Half of Dr. Oz’s Medical Advice is Baseless or Wrong, Study Says

Half of Dr. Oz’s Medical Advice is Baseless or Wrong, Study Says

This June 13, 2012 file photo shows television personality Dr. Mehmet Oz during a photocall at the 2012 Monte Carlo Television Festival in Monaco. On Tuesday, Aug. 20, 2013, Oz rushed to an accident scene after a yellow cab jumped the curb and struck a pedestrian outside New York's  Rockefeller Center. Oz says in a statement that emergency medical crews were already treating the injured woman who had a bad leg wound. He says a good Samaritan made a tourniquet out of a belt for the woman. (AP Photo/Lionel Cironneau, File)
This June 13, 2012 file photo shows television personality Dr. Mehmet Oz during a photocall at the 2012 Monte Carlo Television Festival in Monaco. (AP Photo/Lionel Cironneau, File)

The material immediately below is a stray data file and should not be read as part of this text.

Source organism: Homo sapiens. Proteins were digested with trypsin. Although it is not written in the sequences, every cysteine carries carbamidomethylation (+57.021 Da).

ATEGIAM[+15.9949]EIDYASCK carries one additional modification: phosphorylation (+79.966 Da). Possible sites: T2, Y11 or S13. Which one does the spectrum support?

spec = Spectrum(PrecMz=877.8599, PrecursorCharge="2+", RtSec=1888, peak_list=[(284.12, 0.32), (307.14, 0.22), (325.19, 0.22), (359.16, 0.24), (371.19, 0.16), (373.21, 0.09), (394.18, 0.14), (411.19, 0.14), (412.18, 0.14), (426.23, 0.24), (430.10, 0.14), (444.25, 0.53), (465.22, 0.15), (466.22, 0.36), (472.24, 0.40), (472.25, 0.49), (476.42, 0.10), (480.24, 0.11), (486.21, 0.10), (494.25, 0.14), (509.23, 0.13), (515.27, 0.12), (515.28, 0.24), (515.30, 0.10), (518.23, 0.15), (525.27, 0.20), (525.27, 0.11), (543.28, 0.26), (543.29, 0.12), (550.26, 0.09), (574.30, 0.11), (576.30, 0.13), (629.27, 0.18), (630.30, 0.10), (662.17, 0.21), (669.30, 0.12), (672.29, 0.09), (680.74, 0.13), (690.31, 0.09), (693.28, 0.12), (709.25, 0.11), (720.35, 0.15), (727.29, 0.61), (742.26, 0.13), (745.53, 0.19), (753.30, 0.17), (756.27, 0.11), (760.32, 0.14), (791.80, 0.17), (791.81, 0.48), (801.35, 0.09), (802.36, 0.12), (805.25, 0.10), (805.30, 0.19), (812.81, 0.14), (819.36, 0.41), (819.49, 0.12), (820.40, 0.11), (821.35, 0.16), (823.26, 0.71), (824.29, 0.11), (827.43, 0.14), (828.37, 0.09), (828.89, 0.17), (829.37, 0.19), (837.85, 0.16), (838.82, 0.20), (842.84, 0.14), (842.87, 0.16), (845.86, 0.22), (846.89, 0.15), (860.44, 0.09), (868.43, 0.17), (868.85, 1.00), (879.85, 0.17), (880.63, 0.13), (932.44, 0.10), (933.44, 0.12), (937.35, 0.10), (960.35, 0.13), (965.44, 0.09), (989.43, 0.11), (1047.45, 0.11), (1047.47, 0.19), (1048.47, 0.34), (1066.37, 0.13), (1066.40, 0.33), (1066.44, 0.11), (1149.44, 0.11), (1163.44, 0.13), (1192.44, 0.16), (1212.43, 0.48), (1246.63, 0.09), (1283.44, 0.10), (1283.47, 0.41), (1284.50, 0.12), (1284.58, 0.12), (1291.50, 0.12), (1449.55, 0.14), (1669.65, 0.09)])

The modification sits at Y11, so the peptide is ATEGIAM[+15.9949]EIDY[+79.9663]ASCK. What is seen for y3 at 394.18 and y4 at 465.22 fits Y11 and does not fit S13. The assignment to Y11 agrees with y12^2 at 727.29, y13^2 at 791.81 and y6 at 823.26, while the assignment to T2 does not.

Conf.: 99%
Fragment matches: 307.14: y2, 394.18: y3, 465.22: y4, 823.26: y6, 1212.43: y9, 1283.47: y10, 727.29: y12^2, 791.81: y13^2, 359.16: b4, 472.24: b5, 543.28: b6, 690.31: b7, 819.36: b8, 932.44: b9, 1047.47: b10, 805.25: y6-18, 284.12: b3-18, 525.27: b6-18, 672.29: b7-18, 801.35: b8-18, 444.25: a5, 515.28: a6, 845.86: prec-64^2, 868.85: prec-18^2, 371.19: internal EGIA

(The Washington Post) – It’s not hard to understand what makes Dr. Oz so popular. Called “America’s doctor,” syndicated talk-show host Mehmet Oz speaks in a way anyone can understand. Medicine may be complex. But with Dr. Oz, clad in scrubs and crooning to millions of viewers about “miracles” and “revolutionary” breakthroughs, it’s often not. He somehow makes it fun. And people can’t get enough.

“I haven’t seen a doctor in eight years,” the New Yorker quoted one viewer telling Oz. “I’m scared. You’re the only one I trust.”

But is that trust misplaced? Or has Oz, who often peddles miracle cures for weight loss and other maladies, mortgaged medical veracity for entertainment value?

These questions have hammered Oz for months. In June, he was hauled in front of Congress, where Sen. Claire McCaskill (D-Mo.) told him he gave people false hope and criticized his segments as a “recipe for disaster.” Then last month, a study he widely trumpeted lauding coffee bean weight-loss pills was retracted despite Oz’s assertions it could “burn fat fast for anyone who wants to lose weight.”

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